One study of people with neurological conditions who were involved in social prescribing schemes noted that many felt obliged to join groups despite experiencing high levels of anxiety and feeling like they were not benefiting from them8. Conversely, among those who were optimistic about joining groups, it was not uncommon for them to report feeling lonelier and more alienated once they had joined them compared to before. They attributed this to failings on their own behalf: saying that social-anxiety and low self-esteem prevented them from connecting with the group. There are suggestions that lonely people are highly vigilant to negative social cues during social interactions, anticipating rejection and therefore developing negative social biases17. These negative cognitive biases could reduce the potential therapeutic benefit they could receive from social prescribing schemes. Therefore, this may create a self-fulfilling prophecy where patients anticipate rejection and feel like they are not going to fit in with the groups, increasing their anxiety and impacting their ability to engage and interact with the groups and gain any potential benefits. This is supported by the finding that lonely people can approach social encounters with cynicism and mistrust, adopting behaviours that are paradoxically more likely to increase their chance of rejection18. As previously discussed, simply increasing the number of social contacts people have is not enough to reduce feelings of loneliness. But if someone is led to believe that joining a group will help them feel less lonely, and it doesn’t, they may think the problem lies within them and like it is a failing and weakness on their own behalf that they haven’t felt able to fit in with the groups or gain any benefit, and this could lower their self-esteem even further. Could it be better to tackle cognitive biases associated with loneliness to enable people to engage fully with these groups, as opposed to putting them in groups they may not be psychologically ready to face, which could end up doing harm?

Two studies analysing different loneliness interventions have found that psychological approaches to address ‘maladaptive social cognition’, focussing on adapting how people think about social relationships, provided the greatest benefit over interventions that increased social skills, social support, and number of social contacts19 20. It is possible therefore that the greatest synergistic benefit may be seen by targeting cognitive processes first with psychological therapies to address underlying cognitive biases and reasons why people feel lonely, followed by then increasing the number of social contacts to provide an environment where they can put what they learnt through the psychological therapy into practice. An approach to this could be to screen individuals for negative cognitive biases so that those who need more support get individualised care for this, whilst those who are ready to join a group can do so.

Improving people’s ability to connect with their community would also likely improve their health. With the closure of communal spaces such as pubs and village halls, there is less opportunity for people to interact21. It would be hard for someone to rebuild their social network when access to these community spaces is lost. This links to criticisms made of social prescribing ‘over—medicalising’ our lives, in that people now must see a health care professional to attend groups that were previously part of a normal society. Therefore, it is important to support funding for initiatives and policies like place-based approaches, which identify issues in communities and tackle them to try and reduce geographical inequalities in health, such as increasing the number of green spaces, social places and community events, and Big Society and Healthy New Town initiatives which included aims to help prevent local facilities and services from closing22 23. Whilst these approaches may not be able to tackle serious cases of loneliness alone, they may help reduce the number of people who feel lonely to begin with.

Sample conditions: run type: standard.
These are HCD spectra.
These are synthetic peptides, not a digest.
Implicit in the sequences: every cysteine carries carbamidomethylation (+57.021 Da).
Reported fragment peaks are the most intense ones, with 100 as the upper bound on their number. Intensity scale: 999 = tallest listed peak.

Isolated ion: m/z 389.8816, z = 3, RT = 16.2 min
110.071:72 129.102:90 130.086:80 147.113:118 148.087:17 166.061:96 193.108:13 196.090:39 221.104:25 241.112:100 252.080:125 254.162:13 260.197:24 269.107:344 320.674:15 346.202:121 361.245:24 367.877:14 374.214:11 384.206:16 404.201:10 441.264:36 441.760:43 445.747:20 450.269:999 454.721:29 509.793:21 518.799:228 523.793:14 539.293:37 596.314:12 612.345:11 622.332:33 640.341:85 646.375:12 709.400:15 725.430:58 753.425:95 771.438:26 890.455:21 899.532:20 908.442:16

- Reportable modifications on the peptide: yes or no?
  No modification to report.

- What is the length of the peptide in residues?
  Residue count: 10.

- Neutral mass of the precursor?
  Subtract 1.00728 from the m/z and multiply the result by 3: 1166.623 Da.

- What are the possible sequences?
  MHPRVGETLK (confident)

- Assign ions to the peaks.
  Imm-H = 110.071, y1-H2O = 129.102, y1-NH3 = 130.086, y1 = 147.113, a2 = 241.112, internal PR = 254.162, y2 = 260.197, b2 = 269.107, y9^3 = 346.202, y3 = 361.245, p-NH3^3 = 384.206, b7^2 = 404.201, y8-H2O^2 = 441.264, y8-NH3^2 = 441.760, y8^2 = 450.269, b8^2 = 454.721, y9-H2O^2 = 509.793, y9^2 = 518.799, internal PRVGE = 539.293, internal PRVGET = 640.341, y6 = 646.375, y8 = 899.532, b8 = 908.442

Whilst social prescribing interventions to tackle loneliness provide a promising move in the right direction given loneliness’ association with health outcomes, there is an urgent need for better quality research surrounding which interventions can provide the most benefit. Due to the possible cognitive biases present in those experiencing loneliness causing them to anticipate rejection from recalling past negative social experiences, it is possible that increasing the number of social contacts someone has by introducing them to community groups may cause more harm than good, and solidify their pre-existing biases. Therefore, it may be that psychological interventions targeting individuals’ biases and social anxieties should be the first-line intervention provided by social prescribing to reduce loneliness. Loneliness is an inherently personal and subjective emotional state, and there is therefore great difficulty in defining it and evaluating the impact of current interventions on it. The lack of clinical assessment tools and clinician awareness of the health association with loneliness means medications are often prescribed, whilst discussions to support reconnecting may be more valuable. Regardless, the severity of the need to tackle the prevalence of loneliness to improve people’s psychological and physical wellbeing is clear. It is likely that due to the personal nature of loneliness, one intervention will not be the best fit for all. Clear communication and discussion with patients about what loneliness means to them and what intervention may best suit their needs is needed when discussing social prescribing schemes, as to avoid any potential adverse effects of allocating them to an unsuitable scheme.